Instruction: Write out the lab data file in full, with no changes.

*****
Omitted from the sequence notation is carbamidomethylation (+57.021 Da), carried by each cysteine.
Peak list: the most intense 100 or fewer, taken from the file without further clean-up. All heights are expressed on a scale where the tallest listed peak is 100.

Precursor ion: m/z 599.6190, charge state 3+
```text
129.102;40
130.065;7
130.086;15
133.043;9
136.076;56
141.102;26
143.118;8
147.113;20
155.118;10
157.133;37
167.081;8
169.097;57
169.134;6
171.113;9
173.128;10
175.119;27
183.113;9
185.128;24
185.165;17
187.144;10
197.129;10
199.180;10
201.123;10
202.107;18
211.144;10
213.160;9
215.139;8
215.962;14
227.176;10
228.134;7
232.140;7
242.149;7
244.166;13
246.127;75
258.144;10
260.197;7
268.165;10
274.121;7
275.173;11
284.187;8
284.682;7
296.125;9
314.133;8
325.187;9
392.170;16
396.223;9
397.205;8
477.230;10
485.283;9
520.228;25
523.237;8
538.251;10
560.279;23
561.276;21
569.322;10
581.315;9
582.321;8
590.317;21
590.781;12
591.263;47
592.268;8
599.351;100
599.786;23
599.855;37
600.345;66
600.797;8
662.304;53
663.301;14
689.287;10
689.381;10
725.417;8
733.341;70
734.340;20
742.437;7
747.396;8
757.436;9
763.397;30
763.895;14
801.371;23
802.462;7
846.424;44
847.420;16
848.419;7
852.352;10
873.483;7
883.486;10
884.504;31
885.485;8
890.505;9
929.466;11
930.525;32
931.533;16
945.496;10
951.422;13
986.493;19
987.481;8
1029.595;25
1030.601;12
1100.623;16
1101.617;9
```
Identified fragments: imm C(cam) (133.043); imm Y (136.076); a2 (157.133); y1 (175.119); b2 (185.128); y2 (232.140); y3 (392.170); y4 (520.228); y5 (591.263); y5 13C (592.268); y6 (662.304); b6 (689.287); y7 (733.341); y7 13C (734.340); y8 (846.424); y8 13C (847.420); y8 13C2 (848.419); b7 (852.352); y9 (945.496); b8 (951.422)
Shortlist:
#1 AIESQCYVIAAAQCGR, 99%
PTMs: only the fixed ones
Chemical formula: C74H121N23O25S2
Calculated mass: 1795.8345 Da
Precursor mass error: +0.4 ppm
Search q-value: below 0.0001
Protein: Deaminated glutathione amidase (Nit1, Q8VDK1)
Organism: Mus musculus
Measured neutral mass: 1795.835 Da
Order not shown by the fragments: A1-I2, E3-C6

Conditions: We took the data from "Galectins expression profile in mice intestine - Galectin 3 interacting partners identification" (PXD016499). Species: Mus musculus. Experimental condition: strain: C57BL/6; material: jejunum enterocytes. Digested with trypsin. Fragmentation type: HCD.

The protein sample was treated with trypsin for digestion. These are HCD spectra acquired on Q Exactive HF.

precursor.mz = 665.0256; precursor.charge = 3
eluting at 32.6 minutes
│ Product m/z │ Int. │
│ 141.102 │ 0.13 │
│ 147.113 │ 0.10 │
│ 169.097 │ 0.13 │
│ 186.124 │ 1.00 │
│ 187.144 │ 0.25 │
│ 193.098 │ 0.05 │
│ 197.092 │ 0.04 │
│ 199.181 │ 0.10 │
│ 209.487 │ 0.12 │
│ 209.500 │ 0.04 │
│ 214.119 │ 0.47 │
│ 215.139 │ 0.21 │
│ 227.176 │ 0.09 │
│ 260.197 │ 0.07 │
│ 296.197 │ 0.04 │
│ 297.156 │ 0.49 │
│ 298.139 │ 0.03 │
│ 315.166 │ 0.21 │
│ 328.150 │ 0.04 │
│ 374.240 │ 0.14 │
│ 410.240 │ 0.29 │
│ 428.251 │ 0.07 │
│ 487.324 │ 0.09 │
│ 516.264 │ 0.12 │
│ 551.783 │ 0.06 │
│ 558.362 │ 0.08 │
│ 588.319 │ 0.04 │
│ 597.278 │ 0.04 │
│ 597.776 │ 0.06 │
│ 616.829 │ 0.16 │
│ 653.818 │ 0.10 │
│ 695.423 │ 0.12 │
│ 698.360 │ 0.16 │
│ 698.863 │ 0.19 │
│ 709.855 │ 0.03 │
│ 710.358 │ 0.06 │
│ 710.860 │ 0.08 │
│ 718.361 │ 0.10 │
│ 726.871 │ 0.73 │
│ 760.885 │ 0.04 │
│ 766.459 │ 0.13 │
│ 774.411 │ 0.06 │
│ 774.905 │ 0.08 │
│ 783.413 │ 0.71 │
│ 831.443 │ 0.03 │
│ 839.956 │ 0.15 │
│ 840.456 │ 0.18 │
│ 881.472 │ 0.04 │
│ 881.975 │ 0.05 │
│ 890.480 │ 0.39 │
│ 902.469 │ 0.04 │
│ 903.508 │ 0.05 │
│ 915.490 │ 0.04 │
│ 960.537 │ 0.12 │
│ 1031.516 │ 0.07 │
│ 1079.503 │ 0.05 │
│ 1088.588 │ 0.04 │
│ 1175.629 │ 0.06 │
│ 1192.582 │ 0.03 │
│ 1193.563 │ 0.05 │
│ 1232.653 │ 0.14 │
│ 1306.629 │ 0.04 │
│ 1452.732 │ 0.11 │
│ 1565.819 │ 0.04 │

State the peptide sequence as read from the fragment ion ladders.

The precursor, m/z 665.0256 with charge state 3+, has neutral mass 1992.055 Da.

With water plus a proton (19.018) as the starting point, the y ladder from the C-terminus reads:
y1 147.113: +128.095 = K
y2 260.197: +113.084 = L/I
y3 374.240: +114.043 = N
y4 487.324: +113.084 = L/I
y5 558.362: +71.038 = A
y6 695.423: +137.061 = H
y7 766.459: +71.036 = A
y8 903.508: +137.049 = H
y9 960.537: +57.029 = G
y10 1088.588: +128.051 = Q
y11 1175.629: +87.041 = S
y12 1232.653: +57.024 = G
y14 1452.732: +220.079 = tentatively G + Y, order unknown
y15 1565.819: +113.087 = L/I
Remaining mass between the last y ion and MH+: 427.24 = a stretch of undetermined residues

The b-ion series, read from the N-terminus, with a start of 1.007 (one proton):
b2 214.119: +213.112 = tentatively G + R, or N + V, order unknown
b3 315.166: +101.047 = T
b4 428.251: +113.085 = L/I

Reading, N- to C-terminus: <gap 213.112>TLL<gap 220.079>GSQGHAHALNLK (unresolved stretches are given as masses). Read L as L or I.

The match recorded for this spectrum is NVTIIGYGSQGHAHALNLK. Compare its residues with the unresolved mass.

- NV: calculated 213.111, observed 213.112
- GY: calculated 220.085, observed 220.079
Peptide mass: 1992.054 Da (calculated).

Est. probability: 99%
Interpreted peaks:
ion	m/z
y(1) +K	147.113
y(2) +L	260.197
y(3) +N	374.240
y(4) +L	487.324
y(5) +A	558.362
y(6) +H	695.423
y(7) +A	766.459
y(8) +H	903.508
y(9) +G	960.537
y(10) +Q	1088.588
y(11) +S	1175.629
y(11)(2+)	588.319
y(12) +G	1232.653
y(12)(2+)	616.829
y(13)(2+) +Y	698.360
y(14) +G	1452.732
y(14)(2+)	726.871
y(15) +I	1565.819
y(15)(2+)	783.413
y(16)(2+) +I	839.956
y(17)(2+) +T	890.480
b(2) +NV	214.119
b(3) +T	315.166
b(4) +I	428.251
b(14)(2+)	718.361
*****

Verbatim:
Omitted from the sequence notation is carbamidomethylation (+57.021 Da), carried by each cysteine.
Peak list: the most intense 100 or fewer, taken from the file without further clean-up. All heights are expressed on a scale where the tallest listed peak is 100.

Precursor ion: m/z 599.6190, charge state 3+
```text
129.102;40
130.065;7
130.086;15
133.043;9
136.076;56
141.102;26
143.118;8
147.113;20
155.118;10
157.133;37
167.081;8
169.097;57
169.134;6
171.113;9
173.128;10
175.119;27
183.113;9
185.128;24
185.165;17
187.144;10
197.129;10
199.180;10
201.123;10
202.107;18
211.144;10
213.160;9
215.139;8
215.962;14
227.176;10
228.134;7
232.140;7
242.149;7
244.166;13
246.127;75
258.144;10
260.197;7
268.165;10
274.121;7
275.173;11
284.187;8
284.682;7
296.125;9
314.133;8
325.187;9
392.170;16
396.223;9
397.205;8
477.230;10
485.283;9
520.228;25
523.237;8
538.251;10
560.279;23
561.276;21
569.322;10
581.315;9
582.321;8
590.317;21
590.781;12
591.263;47
592.268;8
599.351;100
599.786;23
599.855;37
600.345;66
600.797;8
662.304;53
663.301;14
689.287;10
689.381;10
725.417;8
733.341;70
734.340;20
742.437;7
747.396;8
757.436;9
763.397;30
763.895;14
801.371;23
802.462;7
846.424;44
847.420;16
848.419;7
852.352;10
873.483;7
883.486;10
884.504;31
885.485;8
890.505;9
929.466;11
930.525;32
931.533;16
945.496;10
951.422;13
986.493;19
987.481;8
1029.595;25
1030.601;12
1100.623;16
1101.617;9
```
Identified fragments: imm C(cam) (133.043); imm Y (136.076); a2 (157.133); y1 (175.119); b2 (185.128); y2 (232.140); y3 (392.170); y4 (520.228); y5 (591.263); y5 13C (592.268); y6 (662.304); b6 (689.287); y7 (733.341); y7 13C (734.340); y8 (846.424); y8 13C (847.420); y8 13C2 (848.419); b7 (852.352); y9 (945.496); b8 (951.422)
Shortlist:
#1 AIESQCYVIAAAQCGR, 99%
PTMs: only the fixed ones
Chemical formula: C74H121N23O25S2
Calculated mass: 1795.8345 Da
Precursor mass error: +0.4 ppm
Search q-value: below 0.0001
Protein: Deaminated glutathione amidase (Nit1, Q8VDK1)
Organism: Mus musculus
Measured neutral mass: 1795.835 Da
Order not shown by the fragments: A1-I2, E3-C6

Conditions: We took the data from "Galectins expression profile in mice intestine - Galectin 3 interacting partners identification" (PXD016499). Species: Mus musculus. Experimental condition: strain: C57BL/6; material: jejunum enterocytes. Digested with trypsin. Fragmentation type: HCD.

The protein sample was treated with trypsin for digestion. These are HCD spectra acquired on Q Exactive HF.

precursor.mz = 665.0256; precursor.charge = 3
eluting at 32.6 minutes
│ Product m/z │ Int. │
│ 141.102 │ 0.13 │
│ 147.113 │ 0.10 │
│ 169.097 │ 0.13 │
│ 186.124 │ 1.00 │
│ 187.144 │ 0.25 │
│ 193.098 │ 0.05 │
│ 197.092 │ 0.04 │
│ 199.181 │ 0.10 │
│ 209.487 │ 0.12 │
│ 209.500 │ 0.04 │
│ 214.119 │ 0.47 │
│ 215.139 │ 0.21 │
│ 227.176 │ 0.09 │
│ 260.197 │ 0.07 │
│ 296.197 │ 0.04 │
│ 297.156 │ 0.49 │
│ 298.139 │ 0.03 │
│ 315.166 │ 0.21 │
│ 328.150 │ 0.04 │
│ 374.240 │ 0.14 │
│ 410.240 │ 0.29 │
│ 428.251 │ 0.07 │
│ 487.324 │ 0.09 │
│ 516.264 │ 0.12 │
│ 551.783 │ 0.06 │
│ 558.362 │ 0.08 │
│ 588.319 │ 0.04 │
│ 597.278 │ 0.04 │
│ 597.776 │ 0.06 │
│ 616.829 │ 0.16 │
│ 653.818 │ 0.10 │
│ 695.423 │ 0.12 │
│ 698.360 │ 0.16 │
│ 698.863 │ 0.19 │
│ 709.855 │ 0.03 │
│ 710.358 │ 0.06 │
│ 710.860 │ 0.08 │
│ 718.361 │ 0.10 │
│ 726.871 │ 0.73 │
│ 760.885 │ 0.04 │
│ 766.459 │ 0.13 │
│ 774.411 │ 0.06 │
│ 774.905 │ 0.08 │
│ 783.413 │ 0.71 │
│ 831.443 │ 0.03 │
│ 839.956 │ 0.15 │
│ 840.456 │ 0.18 │
│ 881.472 │ 0.04 │
│ 881.975 │ 0.05 │
│ 890.480 │ 0.39 │
│ 902.469 │ 0.04 │
│ 903.508 │ 0.05 │
│ 915.490 │ 0.04 │
│ 960.537 │ 0.12 │
│ 1031.516 │ 0.07 │
│ 1079.503 │ 0.05 │
│ 1088.588 │ 0.04 │
│ 1175.629 │ 0.06 │
│ 1192.582 │ 0.03 │
│ 1193.563 │ 0.05 │
│ 1232.653 │ 0.14 │
│ 1306.629 │ 0.04 │
│ 1452.732 │ 0.11 │
│ 1565.819 │ 0.04 │

State the peptide sequence as read from the fragment ion ladders.

The precursor, m/z 665.0256 with charge state 3+, has neutral mass 1992.055 Da.

With water plus a proton (19.018) as the starting point, the y ladder from the C-terminus reads:
y1 147.113: +128.095 = K
y2 260.197: +113.084 = L/I
y3 374.240: +114.043 = N
y4 487.324: +113.084 = L/I
y5 558.362: +71.038 = A
y6 695.423: +137.061 = H
y7 766.459: +71.036 = A
y8 903.508: +137.049 = H
y9 960.537: +57.029 = G
y10 1088.588: +128.051 = Q
y11 1175.629: +87.041 = S
y12 1232.653: +57.024 = G
y14 1452.732: +220.079 = tentatively G + Y, order unknown
y15 1565.819: +113.087 = L/I
Remaining mass between the last y ion and MH+: 427.24 = a stretch of undetermined residues

The b-ion series, read from the N-terminus, with a start of 1.007 (one proton):
b2 214.119: +213.112 = tentatively G + R, or N + V, order unknown
b3 315.166: +101.047 = T
b4 428.251: +113.085 = L/I

Reading, N- to C-terminus: <gap 213.112>TLL<gap 220.079>GSQGHAHALNLK (unresolved stretches are given as masses). Read L as L or I.

The match recorded for this spectrum is NVTIIGYGSQGHAHALNLK. Compare its residues with the unresolved mass.

- NV: calculated 213.111, observed 213.112
- GY: calculated 220.085, observed 220.079
Peptide mass: 1992.054 Da (calculated).

Est. probability: 99%
Interpreted peaks:
ion	m/z
y(1) +K	147.113
y(2) +L	260.197
y(3) +N	374.240
y(4) +L	487.324
y(5) +A	558.362
y(6) +H	695.423
y(7) +A	766.459
y(8) +H	903.508
y(9) +G	960.537
y(10) +Q	1088.588
y(11) +S	1175.629
y(11)(2+)	588.319
y(12) +G	1232.653
y(12)(2+)	616.829
y(13)(2+) +Y	698.360
y(14) +G	1452.732
y(14)(2+)	726.871
y(15) +I	1565.819
y(15)(2+)	783.413
y(16)(2+) +I	839.956
y(17)(2+) +T	890.480
b(2) +NV	214.119
b(3) +T	315.166
b(4) +I	428.251
b(14)(2+)	718.361